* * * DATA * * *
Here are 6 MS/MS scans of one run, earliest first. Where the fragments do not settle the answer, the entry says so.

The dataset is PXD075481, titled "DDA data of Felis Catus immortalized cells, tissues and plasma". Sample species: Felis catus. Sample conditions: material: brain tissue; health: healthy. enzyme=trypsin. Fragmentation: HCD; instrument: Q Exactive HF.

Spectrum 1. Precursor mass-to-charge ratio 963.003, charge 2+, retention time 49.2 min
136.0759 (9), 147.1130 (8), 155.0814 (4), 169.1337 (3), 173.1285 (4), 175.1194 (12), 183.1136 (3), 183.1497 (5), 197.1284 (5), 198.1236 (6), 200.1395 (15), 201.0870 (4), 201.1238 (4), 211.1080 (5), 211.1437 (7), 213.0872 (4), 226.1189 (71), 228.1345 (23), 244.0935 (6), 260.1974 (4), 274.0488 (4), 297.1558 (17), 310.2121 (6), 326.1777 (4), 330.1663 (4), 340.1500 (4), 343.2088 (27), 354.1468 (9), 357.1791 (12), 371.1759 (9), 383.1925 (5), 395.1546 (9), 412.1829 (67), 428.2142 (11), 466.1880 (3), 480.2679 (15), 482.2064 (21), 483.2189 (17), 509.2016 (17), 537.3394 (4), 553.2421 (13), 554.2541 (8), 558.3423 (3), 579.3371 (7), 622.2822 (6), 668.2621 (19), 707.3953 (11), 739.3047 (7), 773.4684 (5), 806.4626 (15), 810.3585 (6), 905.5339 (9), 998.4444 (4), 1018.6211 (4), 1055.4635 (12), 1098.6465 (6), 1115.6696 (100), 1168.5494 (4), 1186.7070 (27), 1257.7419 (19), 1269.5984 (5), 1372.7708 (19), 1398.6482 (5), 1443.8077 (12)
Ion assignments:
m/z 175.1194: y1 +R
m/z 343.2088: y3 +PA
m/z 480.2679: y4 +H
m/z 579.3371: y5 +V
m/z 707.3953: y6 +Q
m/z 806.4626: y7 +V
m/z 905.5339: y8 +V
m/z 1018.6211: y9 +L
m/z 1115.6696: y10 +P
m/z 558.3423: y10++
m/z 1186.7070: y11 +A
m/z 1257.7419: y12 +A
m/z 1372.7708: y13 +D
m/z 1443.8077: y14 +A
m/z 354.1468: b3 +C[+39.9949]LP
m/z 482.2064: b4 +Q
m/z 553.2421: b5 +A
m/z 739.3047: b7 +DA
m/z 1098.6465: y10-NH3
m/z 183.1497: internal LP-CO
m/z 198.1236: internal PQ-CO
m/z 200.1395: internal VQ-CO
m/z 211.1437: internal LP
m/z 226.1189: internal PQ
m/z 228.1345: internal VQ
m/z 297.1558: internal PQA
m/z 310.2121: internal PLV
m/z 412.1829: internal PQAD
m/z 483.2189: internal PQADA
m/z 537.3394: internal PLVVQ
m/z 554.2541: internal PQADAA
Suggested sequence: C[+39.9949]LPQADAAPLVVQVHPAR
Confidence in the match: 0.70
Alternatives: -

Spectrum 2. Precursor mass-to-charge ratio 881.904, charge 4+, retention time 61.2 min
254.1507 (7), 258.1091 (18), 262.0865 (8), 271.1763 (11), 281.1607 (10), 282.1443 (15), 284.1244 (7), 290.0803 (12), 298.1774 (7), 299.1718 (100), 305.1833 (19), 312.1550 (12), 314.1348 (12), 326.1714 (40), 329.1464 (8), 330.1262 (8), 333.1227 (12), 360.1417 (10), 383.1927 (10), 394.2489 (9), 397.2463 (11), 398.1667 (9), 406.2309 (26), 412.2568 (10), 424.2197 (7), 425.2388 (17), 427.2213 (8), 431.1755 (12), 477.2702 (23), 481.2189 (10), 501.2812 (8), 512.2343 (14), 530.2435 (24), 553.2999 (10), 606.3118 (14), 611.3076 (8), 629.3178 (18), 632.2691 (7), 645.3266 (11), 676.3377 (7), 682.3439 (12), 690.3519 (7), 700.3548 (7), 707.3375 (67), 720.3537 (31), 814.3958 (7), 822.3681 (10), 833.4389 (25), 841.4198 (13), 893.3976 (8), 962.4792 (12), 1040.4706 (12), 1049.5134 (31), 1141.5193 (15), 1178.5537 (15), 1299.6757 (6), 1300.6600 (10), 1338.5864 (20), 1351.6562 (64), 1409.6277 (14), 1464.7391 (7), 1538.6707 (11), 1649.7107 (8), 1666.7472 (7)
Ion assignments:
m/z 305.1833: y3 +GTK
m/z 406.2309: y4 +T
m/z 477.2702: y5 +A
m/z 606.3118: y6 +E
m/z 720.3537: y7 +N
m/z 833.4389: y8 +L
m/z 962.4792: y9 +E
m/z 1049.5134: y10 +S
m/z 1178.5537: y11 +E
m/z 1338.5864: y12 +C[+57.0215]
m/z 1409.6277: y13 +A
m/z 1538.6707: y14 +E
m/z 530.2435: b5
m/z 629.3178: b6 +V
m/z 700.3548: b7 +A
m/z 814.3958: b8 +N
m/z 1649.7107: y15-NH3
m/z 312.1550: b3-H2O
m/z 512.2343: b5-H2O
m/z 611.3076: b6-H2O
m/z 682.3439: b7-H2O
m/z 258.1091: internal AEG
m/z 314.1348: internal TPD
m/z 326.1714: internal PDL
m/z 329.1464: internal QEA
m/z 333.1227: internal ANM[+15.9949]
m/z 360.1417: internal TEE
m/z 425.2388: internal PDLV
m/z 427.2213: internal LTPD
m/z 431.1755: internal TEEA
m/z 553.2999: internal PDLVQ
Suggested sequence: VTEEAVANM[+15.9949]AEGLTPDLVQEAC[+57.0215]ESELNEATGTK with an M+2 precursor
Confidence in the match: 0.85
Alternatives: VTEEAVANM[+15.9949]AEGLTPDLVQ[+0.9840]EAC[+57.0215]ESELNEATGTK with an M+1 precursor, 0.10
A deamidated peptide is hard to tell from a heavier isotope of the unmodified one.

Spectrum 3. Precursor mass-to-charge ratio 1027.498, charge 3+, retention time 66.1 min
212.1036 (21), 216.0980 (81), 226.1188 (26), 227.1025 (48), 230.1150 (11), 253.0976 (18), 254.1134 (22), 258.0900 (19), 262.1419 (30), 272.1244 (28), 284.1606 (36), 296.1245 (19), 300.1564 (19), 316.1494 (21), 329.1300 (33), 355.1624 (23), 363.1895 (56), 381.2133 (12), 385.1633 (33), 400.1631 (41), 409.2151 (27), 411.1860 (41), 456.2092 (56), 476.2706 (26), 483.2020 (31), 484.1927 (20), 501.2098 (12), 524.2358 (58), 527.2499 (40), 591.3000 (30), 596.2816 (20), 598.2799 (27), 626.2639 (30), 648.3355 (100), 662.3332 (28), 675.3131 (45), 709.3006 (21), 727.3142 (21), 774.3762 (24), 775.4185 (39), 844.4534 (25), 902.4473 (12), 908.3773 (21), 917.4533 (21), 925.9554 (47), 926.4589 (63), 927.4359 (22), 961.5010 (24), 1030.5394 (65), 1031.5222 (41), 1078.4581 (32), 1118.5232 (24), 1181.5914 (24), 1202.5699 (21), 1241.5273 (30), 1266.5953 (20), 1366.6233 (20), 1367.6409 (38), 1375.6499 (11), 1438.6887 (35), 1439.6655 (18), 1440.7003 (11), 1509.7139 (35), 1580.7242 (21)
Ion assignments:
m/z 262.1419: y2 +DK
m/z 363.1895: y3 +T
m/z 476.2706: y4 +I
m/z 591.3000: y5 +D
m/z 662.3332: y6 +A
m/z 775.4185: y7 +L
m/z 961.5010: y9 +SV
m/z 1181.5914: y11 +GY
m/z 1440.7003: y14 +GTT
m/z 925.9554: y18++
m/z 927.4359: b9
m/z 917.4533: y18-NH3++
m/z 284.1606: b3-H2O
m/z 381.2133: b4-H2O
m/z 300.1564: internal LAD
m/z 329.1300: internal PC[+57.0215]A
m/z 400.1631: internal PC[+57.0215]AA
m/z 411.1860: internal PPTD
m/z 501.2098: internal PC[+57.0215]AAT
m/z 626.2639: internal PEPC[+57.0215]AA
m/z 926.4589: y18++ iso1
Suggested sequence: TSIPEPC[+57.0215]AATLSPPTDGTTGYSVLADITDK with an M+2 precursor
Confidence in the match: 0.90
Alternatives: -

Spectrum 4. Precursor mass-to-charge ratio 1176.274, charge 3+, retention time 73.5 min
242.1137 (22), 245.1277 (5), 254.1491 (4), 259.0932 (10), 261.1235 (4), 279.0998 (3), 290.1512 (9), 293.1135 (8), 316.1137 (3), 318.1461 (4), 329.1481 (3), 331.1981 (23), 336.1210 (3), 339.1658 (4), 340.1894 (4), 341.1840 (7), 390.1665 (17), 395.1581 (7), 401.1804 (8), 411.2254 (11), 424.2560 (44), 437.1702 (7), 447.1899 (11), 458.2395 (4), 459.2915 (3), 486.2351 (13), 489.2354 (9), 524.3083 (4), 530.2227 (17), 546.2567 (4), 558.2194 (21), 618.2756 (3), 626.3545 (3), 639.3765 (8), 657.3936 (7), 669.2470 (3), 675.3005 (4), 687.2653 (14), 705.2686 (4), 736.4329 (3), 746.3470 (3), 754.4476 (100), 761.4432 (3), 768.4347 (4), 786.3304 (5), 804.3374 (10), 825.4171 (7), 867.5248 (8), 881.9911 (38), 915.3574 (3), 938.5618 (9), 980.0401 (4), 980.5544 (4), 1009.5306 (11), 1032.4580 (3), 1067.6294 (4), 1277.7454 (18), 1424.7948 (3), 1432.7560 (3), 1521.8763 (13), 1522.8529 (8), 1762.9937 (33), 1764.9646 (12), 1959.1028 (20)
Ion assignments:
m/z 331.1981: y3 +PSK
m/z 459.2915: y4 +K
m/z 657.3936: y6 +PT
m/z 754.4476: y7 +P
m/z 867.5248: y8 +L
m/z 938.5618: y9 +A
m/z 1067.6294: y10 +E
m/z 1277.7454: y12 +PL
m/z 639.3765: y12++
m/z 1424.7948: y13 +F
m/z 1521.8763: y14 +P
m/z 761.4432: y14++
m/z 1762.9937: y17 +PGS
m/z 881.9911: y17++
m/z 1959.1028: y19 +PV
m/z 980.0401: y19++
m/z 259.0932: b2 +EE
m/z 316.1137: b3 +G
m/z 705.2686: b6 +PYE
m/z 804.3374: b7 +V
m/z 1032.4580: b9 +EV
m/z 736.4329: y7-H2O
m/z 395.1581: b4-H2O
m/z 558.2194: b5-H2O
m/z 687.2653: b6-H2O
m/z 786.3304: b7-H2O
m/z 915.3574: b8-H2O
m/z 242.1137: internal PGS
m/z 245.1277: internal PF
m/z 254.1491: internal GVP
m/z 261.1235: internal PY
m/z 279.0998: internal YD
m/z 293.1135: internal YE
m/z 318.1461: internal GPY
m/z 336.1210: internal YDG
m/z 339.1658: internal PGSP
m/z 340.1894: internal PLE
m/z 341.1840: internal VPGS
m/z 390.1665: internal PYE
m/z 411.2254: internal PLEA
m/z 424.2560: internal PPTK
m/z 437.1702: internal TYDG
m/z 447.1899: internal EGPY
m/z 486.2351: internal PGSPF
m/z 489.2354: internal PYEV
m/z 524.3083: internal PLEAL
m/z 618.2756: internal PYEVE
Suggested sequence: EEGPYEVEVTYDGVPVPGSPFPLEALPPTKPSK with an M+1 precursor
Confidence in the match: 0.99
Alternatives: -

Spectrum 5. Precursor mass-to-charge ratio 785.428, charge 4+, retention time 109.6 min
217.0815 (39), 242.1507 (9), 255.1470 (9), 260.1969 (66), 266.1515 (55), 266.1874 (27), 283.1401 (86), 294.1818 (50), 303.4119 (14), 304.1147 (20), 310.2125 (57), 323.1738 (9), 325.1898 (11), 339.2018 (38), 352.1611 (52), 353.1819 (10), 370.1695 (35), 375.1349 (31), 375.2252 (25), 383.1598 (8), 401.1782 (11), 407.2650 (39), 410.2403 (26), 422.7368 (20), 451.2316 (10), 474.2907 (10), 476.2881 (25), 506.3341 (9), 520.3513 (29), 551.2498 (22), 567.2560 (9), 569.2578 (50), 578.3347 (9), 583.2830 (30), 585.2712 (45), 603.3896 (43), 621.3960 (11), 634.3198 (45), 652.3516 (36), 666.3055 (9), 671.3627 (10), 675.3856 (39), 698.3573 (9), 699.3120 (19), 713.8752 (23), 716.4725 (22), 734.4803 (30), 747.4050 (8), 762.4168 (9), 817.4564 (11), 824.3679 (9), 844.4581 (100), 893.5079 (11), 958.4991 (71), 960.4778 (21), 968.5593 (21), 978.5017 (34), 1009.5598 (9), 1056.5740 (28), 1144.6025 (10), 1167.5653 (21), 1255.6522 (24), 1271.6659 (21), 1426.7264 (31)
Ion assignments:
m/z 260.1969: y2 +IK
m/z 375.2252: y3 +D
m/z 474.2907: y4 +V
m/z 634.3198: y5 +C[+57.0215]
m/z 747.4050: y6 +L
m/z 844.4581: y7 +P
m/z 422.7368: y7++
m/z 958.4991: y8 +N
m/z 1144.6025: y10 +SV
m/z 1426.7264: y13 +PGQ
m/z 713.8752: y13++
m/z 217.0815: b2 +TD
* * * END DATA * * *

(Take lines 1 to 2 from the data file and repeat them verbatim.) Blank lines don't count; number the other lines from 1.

Here are 6 MS/MS scans of one run, earliest first. Where the fragments do not settle the answer, the entry says so.

The dataset is PXD075481, titled "DDA data of Felis Catus immortalized cells, tissues and plasma". Sample species: Felis catus. Sample conditions: material: brain tissue; health: healthy. enzyme=trypsin. Fragmentation: HCD; instrument: Q Exactive HF.